How not-so-great content ideas come to life

The level of anger surprises me. Look, the ad does show the eyeballs on an emoji-faced squishy ball popping under the plates’ pressure, but still. Calling the ad “actually psychotic” might be a skosh over the top.

Yes, the ad missed the mark. And the company’s subsequent decision to apologize makes sense.

But anyone who’s participated in creating a content misfire knows this truth: Mistakes look much more obvious in hindsight.

On paper, I bet this concept sounded great. The brainstorming meeting probably started with something like this: “We want to show how the iPad Pro metaphorically contains this huge mass of creative tools in a thin and cool package.”

Maybe someone suggested representing that exact thing with CGI (maybe a colorful tornado rising from the screen). Then someone else suggested showing the actual physical objects getting condensed would be more powerful.

Here’s my imagined version of the conversation that might have happened after someone pointed out the popular internet meme of things getting crushed in a hydraulic press.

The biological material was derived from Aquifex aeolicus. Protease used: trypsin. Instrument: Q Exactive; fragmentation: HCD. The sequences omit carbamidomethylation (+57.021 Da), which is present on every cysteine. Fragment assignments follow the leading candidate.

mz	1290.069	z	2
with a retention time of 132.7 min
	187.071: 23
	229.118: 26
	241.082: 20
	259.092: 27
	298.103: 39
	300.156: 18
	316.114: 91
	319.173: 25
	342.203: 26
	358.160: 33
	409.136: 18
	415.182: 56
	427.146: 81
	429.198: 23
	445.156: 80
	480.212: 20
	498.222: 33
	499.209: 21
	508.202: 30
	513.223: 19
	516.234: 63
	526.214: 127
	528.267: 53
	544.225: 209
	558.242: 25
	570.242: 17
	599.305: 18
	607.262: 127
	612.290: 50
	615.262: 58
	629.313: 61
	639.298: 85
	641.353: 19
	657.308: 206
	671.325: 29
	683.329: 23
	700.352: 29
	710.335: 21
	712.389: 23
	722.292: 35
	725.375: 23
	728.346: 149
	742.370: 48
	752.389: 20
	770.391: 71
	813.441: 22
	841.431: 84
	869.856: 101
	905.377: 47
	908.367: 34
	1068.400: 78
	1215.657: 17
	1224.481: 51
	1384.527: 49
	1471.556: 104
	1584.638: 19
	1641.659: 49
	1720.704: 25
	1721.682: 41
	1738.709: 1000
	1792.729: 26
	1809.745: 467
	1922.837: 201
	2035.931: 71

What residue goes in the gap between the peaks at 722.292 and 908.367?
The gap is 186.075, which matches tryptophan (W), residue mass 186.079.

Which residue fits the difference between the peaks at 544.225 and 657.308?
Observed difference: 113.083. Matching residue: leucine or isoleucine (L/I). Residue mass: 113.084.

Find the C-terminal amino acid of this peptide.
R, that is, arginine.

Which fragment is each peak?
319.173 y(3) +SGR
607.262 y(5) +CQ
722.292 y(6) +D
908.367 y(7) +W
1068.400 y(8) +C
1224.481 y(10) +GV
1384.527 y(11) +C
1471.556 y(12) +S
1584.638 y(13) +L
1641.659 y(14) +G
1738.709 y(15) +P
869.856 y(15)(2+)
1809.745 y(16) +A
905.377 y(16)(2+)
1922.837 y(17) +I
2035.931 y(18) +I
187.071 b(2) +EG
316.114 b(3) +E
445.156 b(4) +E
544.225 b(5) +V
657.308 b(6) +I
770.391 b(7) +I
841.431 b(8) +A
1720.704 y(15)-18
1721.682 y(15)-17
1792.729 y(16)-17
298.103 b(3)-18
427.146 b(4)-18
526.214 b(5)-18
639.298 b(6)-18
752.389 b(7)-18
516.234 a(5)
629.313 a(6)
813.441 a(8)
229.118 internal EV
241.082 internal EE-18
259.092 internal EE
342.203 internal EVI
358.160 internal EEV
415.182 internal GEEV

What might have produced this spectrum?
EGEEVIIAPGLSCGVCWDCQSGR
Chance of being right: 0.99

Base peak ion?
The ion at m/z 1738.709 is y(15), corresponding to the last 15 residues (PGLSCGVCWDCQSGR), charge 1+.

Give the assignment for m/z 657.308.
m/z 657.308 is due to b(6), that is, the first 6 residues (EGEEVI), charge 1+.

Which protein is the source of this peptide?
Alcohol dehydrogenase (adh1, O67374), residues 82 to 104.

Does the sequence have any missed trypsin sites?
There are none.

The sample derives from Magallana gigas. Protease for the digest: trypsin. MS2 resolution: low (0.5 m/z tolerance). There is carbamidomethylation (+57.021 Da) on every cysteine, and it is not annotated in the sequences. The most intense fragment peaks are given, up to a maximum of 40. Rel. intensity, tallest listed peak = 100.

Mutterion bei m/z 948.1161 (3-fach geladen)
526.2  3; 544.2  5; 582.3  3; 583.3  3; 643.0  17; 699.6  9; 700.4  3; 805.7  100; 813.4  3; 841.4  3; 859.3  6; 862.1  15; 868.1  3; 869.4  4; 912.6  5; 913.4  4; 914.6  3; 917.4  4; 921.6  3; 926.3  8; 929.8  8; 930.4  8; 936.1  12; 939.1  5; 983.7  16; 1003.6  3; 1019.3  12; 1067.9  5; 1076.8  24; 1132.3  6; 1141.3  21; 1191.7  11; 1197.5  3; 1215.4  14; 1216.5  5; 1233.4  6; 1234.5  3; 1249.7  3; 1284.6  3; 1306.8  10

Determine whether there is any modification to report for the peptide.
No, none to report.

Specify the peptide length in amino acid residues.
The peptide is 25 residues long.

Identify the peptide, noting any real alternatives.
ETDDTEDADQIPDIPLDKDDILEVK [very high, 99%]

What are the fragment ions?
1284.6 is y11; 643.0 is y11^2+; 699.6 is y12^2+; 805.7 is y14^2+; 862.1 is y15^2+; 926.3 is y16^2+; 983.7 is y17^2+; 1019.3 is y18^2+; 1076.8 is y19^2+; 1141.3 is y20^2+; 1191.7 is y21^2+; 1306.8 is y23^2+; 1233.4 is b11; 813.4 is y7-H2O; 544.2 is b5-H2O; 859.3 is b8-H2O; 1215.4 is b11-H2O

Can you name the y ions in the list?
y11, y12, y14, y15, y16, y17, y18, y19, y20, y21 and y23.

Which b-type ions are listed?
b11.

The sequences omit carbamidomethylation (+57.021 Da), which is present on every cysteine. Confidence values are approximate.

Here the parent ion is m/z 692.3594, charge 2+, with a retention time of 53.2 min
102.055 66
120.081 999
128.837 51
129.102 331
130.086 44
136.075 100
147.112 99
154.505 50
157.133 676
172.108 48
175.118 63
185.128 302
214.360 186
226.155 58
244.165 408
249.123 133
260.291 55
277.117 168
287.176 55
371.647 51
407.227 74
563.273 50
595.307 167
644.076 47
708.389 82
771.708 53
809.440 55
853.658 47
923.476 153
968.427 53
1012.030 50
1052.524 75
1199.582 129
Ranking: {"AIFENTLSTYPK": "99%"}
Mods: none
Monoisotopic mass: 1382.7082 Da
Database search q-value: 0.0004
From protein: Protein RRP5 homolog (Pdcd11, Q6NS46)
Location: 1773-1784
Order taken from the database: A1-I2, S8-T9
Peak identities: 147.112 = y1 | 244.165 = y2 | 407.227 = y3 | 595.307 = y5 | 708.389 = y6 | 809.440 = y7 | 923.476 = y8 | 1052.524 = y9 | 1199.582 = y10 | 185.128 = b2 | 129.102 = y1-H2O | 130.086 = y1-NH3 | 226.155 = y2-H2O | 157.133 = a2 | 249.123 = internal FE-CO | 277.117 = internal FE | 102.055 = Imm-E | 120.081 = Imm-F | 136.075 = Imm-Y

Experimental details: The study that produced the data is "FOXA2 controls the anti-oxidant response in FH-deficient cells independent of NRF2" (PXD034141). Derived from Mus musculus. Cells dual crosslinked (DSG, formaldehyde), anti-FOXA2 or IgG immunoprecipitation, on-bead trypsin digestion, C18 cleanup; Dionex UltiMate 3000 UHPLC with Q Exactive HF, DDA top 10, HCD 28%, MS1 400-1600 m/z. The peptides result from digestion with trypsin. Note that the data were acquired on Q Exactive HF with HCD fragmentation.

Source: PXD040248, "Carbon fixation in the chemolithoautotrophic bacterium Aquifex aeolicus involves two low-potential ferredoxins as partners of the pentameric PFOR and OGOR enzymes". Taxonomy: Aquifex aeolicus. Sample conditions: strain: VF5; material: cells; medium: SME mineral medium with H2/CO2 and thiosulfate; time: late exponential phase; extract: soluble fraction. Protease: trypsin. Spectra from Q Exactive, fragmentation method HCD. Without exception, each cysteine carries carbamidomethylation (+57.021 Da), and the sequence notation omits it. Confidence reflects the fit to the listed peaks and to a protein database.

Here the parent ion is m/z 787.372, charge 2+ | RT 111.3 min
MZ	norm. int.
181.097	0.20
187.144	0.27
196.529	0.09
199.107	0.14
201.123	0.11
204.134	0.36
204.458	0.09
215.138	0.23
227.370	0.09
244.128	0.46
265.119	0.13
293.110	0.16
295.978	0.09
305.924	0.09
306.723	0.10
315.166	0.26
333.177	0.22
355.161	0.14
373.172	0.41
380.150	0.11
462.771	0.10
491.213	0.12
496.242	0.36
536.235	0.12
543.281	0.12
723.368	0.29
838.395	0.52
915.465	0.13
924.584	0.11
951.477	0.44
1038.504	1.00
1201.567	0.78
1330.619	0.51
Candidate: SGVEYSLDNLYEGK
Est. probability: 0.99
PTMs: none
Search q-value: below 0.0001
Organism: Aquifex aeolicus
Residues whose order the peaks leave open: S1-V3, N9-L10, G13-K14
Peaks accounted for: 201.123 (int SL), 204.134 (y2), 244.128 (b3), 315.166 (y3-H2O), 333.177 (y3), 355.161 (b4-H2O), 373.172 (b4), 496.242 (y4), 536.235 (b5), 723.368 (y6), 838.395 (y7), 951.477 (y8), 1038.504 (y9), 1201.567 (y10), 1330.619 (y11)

“People love that!”

“If we add buckets of paint, it will be super colorful and cool.”

“It’ll be a cooler version of that LG ad that ran in 2008.”


“It’ll be just like that ad where a bus driver kidnaps and subsequently crushes all the cute little Pokémon characters in a bus!” (Believe it or not, that was actually a thing.)

The resulting commercial suffers from the perfect creative storm: A not-great (copycat) idea at the absolutely wrong time.

None of us know what constraints Apple’s creative team worked under. How much time did they have to come up with a concept? Did they have time to test it with audiences? Maybe crushing physical objects fit into the budget better than CGI. All these factors affect the creative process and options (even at a giant company like Apple).

That’s not an excuse — it’s just reality.

Content failure or content mistake?

Many ad campaigns provoke a “What the hell were they thinking?” response (think Pepsi’s Kendall Jenner ad or those cringy brand tributes that follow celebrity deaths).

Does that mean they’re failures? Or are they mistakes? And what’s the difference?

As I wrote after Peloton’s holiday ad debacle (remember that?), people learn to fear mistakes early on. Most of us hear cautionary messages almost from day one.

Some are necessary and helpful (“Don’t stick a knife in a live toaster” or “Look both ways before you cross the street.”) Some aren’t (“Make that essay perfect” or “Don’t miss that goal.”)

As a result, many people grow up afraid to take risks — and that hampers creativity. The problem arises from conflating failure and mistakes. It helps to know the difference.

I moved to Los Angeles in 1987 to become a rock ‘n’ roll musician. I failed. But it wasn’t a mistake. I wasn’t wrong to try. My attempt just didn’t work.